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Apt Pupil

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"Apt Pupil" is a novella written by Stephen King and published in his 1982 collection Different Seasons.

The story was adapted into the 1998 film.

Story

In 1974, Todd Bowden, a Los Angeles teenager, arrives at the doorstep of elderly German immigrant Arthur Denker, accusing him of being a wanted Nazi war criminal named Kurt Dussander. Todd has spent a few months prior to confronting Dussander secretly observing him by taking photos, lifting his fingerprints from his mailbox and front door and doing research to properly identify him. Dussander had been the commandant of a (fictional) Nazi concentration camp, Patin, and had been commended by Himmler himself for being efficient at the extermination and disposal of Jewish prisoners. The old man initially denies the allegation, but eventually acknowledges his true identity. But rather than turning Dussander over to the proper authorities, Todd asks to hear highly detailed stories about his crimes, having recently become interested in the Holocaust. However, Todd still threatens Dussander with exposure should he refuse his demands.

Over the next several months, Todd visits Dussander daily under the pretext of reading to him, all the while badgering him into revealing more details of his atrocities. Todd soon gives Dussander an SS Obersturmbannführer's uniform, forcing him to wear it and march on command. As his relationship with Dussander continues, Todd also begins to have nightmares and sees his grades slip. After being confronted by his father about his grades, he forges his report cards before giving them to his parents. Eventually, Todd becomes in danger of flunking several courses. Todd's guidance counselor, Ed French, to request an appointment with the Bowdens. Todd and Dussander concoct a ruse, having Dussander go to French's appointment while posing as Todd's grandfather, Victor. Dussander falsely claims that Todd's grades are the result of problems at home (he claims Todd's mother is alcoholic), and promises to make sure his grades improve; French believes Dussander's story, but notices that Todd's "grandfather" oddly does not mention him by name.

Knowing that Todd has been doctoring his report cards and knowingly socialized with a war criminal, Dussander blackmails Todd into spending his visits studying. With great effort, Todd is able to sufficiently improve his schoolwork. Since he no longer has any use for Dussander, Todd resolves to kill him and make it look like an accident. Todd had earlier claimed to have given a letter about Dussander to a friend; if anything should happen to Todd, the letter will be sent to the authorities. However, before Todd can kill Dussander, the old man claims to have written about Todd's involvement with him, and put his statement into a safe deposit box that will be found upon his death. Over the next few months, Todd, in an effort to combat his new neuroses, murders several homeless vagrants; he finds that committing murder somehow helps with his nightmares. As years pass, Todd's visits to Dussander become less frequent. He loses his virginity, but finds sex unsatisfying compared to the thrill of murdering local derelicts. When circumstances do not allow him to continue his serial killings, he picks a concealed spot overlooking the freeway and aims at people in passing cars with his hunting rifle. Dussander, suffering from his own nightmares, has also taken to killing the homeless for essentially the same reason as Todd, burying the bodies in his basement. Despite the link between them, Dussander and Todd are not immediately aware of each others' exploits.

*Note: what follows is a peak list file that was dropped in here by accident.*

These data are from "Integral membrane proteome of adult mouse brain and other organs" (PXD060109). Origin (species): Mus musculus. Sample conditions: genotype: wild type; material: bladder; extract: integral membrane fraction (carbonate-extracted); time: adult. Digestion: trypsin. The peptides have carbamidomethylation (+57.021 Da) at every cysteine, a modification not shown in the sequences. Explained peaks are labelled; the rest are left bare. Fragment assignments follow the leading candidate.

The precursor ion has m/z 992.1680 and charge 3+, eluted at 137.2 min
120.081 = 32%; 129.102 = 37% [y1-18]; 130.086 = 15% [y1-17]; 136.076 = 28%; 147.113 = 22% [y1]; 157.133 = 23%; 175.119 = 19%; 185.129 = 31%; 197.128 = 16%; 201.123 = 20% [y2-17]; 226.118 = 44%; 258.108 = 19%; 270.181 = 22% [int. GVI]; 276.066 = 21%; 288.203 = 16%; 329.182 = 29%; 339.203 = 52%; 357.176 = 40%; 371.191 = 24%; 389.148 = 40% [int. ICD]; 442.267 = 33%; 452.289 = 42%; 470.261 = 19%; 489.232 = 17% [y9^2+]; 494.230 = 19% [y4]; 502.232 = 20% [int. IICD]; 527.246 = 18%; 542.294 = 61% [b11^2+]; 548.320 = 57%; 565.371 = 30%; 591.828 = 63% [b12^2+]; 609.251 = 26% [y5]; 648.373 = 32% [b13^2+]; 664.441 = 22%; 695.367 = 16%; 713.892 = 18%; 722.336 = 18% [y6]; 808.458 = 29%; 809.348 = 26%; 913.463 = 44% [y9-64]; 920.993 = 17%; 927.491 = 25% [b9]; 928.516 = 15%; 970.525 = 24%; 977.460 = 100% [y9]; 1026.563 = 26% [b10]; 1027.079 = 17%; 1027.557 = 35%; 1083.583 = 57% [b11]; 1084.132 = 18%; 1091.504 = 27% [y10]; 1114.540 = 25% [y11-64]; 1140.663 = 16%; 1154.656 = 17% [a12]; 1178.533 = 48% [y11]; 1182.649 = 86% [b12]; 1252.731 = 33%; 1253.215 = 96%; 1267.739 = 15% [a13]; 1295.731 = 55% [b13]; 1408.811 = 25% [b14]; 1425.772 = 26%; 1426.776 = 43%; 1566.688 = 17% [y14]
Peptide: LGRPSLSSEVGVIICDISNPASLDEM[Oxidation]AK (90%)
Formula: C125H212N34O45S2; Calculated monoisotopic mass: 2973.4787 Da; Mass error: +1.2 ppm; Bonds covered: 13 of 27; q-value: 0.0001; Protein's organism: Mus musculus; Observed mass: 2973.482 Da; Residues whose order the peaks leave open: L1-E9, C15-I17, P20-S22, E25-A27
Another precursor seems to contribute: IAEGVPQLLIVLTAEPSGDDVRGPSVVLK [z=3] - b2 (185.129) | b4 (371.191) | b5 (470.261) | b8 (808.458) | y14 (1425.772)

One night, when Dussander is digging a grave for his latest victim, he has a heart attack. He summons Todd, who buries the body and cleans up the crime scene before finally calling an ambulance. At the hospital, Dussander happens to share a room with Morris Heisel, an elderly Jewish man who recognizes "Mr. Denker", but cannot place him. When Todd visits Dussander in the hospital, Dussander admits he was bluffing about the bank deposit box, as was Todd's threat about his letter. Dussander has read about the homeless men murdered by Todd, and tells the boy not to get careless. Dussander declares that "we are quits".

A few days later, Heisel realizes that Denker is Dussander, the commandant of the camp, Patin, where his wife and daughters died in the gas chambers and Heisel himself was enslaved. An Israeli Nazi hunter named Weiskopf visits Dussander, telling him that he has been found out. After Weiskopf leaves, Dussander steals some drugs from the hospital dispensary and commits suicide. When Dussander's identity is publicly revealed, Todd convinces his parents that he didn't know about Dussander's past. Meanwhile a police detective named Richler, accompanied by Weiskopf, interviews Todd and is not so easily convinced. A vagrant recognizes Todd as the last person seen with several of the homeless victims, and notifies the police. Meanwhile, French meets Todd's real grandfather, a man nothing like the one that had visited him years before and who lives a good distance from Los Angeles. French brings up their previous conversation, but the real Victor Bowden obviously doesn't recall their meeting. French becomes suspicious and checks Todd's old report cards, finding that they have been tampered with. Later, he identifies the late Kurt Dussander as the man who met with him about Todd's grades. French confronts Todd at home, who responds by fatally shooting him. Todd then takes his rifle and ammunition to his hideout by the freeway. He embarks on a shooting spree, resulting in his death at the hands of the authorities five hours later.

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